We are three sisters united in our search for the divine - in food, libation, literature, art, and nature. This blog will capture the true, sometimes decadent, at times humorous, and every so often transcendent adventures of the Salvation Sisters.

Sunday, February 27, 2011

Avalon and Sonora's Favorite Chimichurri

The Memory Keepers by Michelle

Juliette's daughters, Sonora and Avalon at Goat Rock Beach, Sonoma County.
-----Original Message-----
From: "Michelle"
To: "Linda"
Sent: Tuesday
Subject: oregano

Hi Linda... do you have oregano in the yard? I need a 1/4 cup for the chimichurri. If not, will you bring some home?

-----Original Message-----
From: "Linda"
To: "Michelle"
Sent: Tuesday
Subject: RE: oregano

There is quite a bit of oregano in the front herb patch. If it is too wet to go out there let me know, and I will buy some. Do you need parsley, too?

-----Original Message-----
From: "Michelle"
To: "Linda"
Sent: Tuesday
Subject: Re: oregano

I have plenty of parsley, so I went ahead and doubled the recipe. The recipe also has bay leaves. I just went in search of oregano in the yard and managed to get wet, so if you can please bring some home, along with fresh bay leaves that would be great. Thank you! Your the best. Really. Don't change a thing - not for me, not for you.

The mermaid sculpture by Patrick Amiot lives on Florence Avenue in Sebastopol.
-----Original Message-----
From: "Michelle"
To: "Juliette"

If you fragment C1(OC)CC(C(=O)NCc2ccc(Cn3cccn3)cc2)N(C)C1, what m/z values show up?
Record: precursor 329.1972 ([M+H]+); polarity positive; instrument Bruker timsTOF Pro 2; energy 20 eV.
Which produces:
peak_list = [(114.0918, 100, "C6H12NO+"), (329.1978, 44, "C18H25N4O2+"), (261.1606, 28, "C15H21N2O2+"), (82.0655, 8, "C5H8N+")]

Cc: "Linda"
Sent: Tuesday
Subject: Buckets of rain

Hi Juliette:
   I can't believe that the girls will be going home tomorrow. It's almost ten-thirty and they are both still asleep - Sonora on the couch and Avalon in the loft. Teenagers! I was able to (thankfully) complete all the "nice" weather activities - Sebastopol, San Francisco, Goat Rock Beach, Bodega Bay, Armstrong Woods - before the rain started last night. Invariably I woke throughout the night and each time I'd think to myself, "Man, it's really coming down." If it rained that long and that consistently in Tucson, everything would be flooded - the yard, the roads, but so far so good here.
   The lights flickered on and off a few times this morning and Linda looked a little (errr, super) panicked, green eyes opened wide, as though she was recalling the torrential rain of a couple years ago when she moved to Guerneville and the subsequent loss of power that lasted for days. She directed me, store-team-leader-style, to find the saints candles in the bulging storage room (head scratch, where are those candles tucked away.. they love to play hide and seek much to my chagrin) and to stop and buy ice in case we need to store refrigerated items in the ice chest later today should the power go out. Semper paratus - always prepard - is our battle cry.